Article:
Intelligent speed assistance technology can prevent cars from going too fast, and the National Transportation Safety Board wants it to be standard equipment on all cars, SUVs and pickup trucks sold in Minnesota and around the country. Traffic accident deaths have soared in recent years, and crashes involving drivers who were speeding or traveling too quickly for road conditions claimed more than 12,000 lives in 2021 alone. The NTSB is a U.S. government agency, but it cannot create new safety regulations. The government agency that could propose making intelligent speed assistance systems mandatory safety equipment in the United States is the National Highway Traffic Safety Administration.
Intelligent speed assistance systems
There are two types of intelligent speed assistance systems. Passive systems allow drivers to travel at any speed they choose, but they issue an alert when the posted speed limit is exceeded. Active speed assistance systems engage speed limiters to prevent cars from speeding. Active and passive systems both use a database of speed limits to determine the maximum allowed speed and GPS data to establish a vehicle’s location.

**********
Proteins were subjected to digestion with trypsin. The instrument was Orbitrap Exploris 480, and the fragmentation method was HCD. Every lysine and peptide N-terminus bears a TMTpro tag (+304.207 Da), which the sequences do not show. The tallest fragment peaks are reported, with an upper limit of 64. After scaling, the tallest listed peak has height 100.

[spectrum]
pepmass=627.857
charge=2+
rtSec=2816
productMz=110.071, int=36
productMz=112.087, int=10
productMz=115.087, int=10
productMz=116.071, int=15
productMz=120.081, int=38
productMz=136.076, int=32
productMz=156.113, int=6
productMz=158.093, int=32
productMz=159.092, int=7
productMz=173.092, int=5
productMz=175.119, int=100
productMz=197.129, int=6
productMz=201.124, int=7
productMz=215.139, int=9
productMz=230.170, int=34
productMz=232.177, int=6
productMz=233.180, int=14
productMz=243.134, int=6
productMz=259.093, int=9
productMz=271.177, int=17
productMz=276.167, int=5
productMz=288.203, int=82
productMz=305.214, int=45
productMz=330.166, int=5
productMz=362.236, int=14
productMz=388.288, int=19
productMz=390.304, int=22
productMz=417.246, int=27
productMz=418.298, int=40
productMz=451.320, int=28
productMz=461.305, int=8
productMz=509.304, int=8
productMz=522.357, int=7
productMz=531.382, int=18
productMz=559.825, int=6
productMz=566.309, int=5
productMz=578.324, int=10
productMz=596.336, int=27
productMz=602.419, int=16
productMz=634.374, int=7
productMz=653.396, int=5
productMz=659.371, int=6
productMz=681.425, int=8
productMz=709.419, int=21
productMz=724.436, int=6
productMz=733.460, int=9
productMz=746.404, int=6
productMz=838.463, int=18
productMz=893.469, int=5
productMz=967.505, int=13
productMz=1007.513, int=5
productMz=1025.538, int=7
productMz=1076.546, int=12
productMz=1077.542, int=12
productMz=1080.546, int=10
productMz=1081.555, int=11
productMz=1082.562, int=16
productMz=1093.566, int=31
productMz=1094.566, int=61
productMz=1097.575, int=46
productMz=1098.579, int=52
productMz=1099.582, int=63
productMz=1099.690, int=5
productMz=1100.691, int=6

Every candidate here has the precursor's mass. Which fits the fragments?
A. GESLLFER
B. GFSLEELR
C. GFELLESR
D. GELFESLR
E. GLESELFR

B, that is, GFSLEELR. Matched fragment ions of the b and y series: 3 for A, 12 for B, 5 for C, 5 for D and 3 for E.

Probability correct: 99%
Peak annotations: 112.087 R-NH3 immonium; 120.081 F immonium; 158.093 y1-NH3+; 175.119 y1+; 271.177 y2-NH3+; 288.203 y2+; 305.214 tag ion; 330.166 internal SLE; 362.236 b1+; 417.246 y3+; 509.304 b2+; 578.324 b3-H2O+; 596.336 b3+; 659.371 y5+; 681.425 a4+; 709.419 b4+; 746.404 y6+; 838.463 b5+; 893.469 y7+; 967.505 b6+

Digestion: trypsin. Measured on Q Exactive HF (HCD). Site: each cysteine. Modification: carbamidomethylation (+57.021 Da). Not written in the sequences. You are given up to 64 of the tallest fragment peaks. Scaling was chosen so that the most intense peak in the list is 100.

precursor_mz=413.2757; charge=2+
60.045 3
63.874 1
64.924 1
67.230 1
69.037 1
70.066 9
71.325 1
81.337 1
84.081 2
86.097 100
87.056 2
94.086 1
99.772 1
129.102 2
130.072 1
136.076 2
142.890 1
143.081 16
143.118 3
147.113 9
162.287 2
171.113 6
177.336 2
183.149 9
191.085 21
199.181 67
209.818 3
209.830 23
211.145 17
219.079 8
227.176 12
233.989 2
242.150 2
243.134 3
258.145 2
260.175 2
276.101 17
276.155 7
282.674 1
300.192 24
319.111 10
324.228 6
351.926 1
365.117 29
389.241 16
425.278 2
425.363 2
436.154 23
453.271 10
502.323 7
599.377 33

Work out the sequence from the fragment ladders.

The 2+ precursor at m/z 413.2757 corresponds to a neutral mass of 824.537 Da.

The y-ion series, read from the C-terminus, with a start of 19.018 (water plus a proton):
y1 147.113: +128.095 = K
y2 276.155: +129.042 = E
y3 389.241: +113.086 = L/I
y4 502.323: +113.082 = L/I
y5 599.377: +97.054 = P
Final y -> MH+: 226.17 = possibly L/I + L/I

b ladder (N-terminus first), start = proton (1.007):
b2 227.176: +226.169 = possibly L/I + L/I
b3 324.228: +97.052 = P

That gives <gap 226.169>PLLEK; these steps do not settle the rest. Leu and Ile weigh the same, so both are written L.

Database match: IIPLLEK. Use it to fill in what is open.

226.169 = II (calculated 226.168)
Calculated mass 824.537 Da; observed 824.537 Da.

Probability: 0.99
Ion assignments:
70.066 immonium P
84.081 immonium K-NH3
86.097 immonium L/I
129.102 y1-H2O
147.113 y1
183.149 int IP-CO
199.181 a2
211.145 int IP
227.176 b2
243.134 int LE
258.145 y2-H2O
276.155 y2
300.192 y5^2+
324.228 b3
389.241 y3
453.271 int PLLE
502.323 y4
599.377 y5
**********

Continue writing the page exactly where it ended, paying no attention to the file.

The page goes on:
Automakers have not embraced the technology
Intelligent speed assistance systems are only available on a small number of vehicles. Automakers have not embraced the technology because it is expensive and prone to errors in busy areas where roads with different speed limits are in close proximity. Consumers are also reluctant to pay higher prices for technology that they do not think they need and may not work. New York City is testing the technology on some of its municipal vehicles. If the results of this testing indicate that the technology could prevent motor vehicle accidents, the NHTSA may take action.
Europe leads the way
Intelligent speed assistance systems could reduce car accidents by preventing vehicles from speeding. Few carmakers offer these systems because the technology they contain is expensive and does not always work. However, this technology may soon be available in a much wider range of vehicles even if NHTSA does not propose a new regulation. That is because intelligent speed assistance systems will become mandatory safety features in all passenger vehicles sold in the European Union in 2024.